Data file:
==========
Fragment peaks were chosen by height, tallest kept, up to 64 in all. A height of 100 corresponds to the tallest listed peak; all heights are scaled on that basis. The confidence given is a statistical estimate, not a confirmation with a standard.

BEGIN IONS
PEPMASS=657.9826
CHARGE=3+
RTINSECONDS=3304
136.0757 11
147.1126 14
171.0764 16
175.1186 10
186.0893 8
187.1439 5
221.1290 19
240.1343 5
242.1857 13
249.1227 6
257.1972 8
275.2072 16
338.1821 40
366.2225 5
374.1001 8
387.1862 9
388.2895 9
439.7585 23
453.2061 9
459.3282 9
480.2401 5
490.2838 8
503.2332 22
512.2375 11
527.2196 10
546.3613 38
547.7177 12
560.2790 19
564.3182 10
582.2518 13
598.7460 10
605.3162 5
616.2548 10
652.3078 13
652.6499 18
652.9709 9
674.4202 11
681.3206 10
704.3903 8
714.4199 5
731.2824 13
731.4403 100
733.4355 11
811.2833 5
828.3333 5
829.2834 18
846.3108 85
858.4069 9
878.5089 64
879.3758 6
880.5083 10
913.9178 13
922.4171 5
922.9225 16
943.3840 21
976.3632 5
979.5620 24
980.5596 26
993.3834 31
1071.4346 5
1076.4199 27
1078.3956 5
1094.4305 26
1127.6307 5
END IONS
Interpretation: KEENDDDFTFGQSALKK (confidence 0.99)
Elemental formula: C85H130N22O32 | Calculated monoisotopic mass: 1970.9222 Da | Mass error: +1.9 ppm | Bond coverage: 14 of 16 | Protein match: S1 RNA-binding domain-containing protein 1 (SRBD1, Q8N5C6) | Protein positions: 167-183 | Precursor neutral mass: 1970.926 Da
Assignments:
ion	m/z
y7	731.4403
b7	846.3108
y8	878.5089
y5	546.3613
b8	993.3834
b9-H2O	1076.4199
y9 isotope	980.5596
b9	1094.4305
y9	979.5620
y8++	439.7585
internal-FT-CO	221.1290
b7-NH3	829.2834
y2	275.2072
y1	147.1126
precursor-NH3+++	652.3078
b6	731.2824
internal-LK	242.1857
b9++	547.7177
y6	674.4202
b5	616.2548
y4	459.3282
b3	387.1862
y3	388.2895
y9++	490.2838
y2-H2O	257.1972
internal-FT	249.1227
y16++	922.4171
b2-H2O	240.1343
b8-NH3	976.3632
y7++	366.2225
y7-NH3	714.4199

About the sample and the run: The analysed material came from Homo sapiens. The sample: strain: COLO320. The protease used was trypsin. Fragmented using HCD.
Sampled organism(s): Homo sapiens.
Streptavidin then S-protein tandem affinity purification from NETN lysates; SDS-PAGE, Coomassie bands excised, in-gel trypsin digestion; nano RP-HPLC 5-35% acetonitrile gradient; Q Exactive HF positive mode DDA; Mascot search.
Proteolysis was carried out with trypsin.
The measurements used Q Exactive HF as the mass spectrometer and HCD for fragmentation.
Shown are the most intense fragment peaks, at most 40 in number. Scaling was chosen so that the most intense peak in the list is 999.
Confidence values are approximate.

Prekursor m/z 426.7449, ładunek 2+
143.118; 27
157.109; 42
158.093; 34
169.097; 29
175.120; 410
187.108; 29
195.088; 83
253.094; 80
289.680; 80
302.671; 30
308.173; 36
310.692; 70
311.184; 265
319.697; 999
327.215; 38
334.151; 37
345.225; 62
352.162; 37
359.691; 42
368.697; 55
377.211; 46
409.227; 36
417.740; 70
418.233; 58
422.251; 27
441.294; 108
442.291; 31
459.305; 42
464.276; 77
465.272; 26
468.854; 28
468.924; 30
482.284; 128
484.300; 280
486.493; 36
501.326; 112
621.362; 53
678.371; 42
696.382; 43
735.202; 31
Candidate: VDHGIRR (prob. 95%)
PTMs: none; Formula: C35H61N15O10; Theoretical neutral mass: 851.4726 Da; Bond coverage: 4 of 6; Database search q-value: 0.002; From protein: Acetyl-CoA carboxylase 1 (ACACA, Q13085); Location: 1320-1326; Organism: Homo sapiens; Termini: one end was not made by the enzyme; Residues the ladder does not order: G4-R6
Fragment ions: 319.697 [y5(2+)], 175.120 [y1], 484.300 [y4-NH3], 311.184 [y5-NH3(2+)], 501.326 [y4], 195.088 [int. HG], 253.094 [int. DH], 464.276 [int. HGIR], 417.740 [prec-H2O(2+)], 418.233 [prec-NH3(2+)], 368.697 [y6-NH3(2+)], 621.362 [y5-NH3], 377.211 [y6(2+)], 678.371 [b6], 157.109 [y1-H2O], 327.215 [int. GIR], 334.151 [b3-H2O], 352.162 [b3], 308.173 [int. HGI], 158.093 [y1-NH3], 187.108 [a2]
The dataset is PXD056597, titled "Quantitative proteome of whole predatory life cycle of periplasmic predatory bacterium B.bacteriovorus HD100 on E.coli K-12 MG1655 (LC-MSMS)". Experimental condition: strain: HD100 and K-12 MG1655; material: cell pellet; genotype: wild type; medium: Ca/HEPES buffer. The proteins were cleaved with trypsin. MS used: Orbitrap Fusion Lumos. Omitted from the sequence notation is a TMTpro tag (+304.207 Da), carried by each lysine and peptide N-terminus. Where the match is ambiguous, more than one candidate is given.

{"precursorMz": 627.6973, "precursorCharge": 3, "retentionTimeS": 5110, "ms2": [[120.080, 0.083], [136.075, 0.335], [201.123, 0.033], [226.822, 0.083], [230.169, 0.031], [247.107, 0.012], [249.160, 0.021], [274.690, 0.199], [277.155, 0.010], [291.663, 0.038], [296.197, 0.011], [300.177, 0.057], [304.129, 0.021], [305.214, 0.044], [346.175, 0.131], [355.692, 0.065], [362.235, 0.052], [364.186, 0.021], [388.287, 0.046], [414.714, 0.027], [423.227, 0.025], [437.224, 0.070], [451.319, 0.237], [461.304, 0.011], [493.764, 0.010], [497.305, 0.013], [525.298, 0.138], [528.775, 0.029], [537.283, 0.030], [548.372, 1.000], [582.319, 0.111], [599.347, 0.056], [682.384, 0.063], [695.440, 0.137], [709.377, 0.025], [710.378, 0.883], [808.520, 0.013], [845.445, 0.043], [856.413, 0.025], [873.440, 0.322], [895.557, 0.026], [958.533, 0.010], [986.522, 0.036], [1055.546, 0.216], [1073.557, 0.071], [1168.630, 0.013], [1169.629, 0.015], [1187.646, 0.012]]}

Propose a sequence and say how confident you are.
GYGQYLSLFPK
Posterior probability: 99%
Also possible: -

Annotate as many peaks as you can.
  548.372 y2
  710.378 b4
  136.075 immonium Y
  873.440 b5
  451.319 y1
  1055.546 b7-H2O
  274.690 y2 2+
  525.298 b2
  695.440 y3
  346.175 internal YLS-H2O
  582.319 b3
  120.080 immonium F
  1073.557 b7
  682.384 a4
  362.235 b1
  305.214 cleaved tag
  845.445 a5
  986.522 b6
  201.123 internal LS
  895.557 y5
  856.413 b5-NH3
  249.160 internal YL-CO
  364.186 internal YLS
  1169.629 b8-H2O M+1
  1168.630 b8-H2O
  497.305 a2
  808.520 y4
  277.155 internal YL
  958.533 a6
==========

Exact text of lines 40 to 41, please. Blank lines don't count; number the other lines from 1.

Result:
652.6499 18
652.9709 9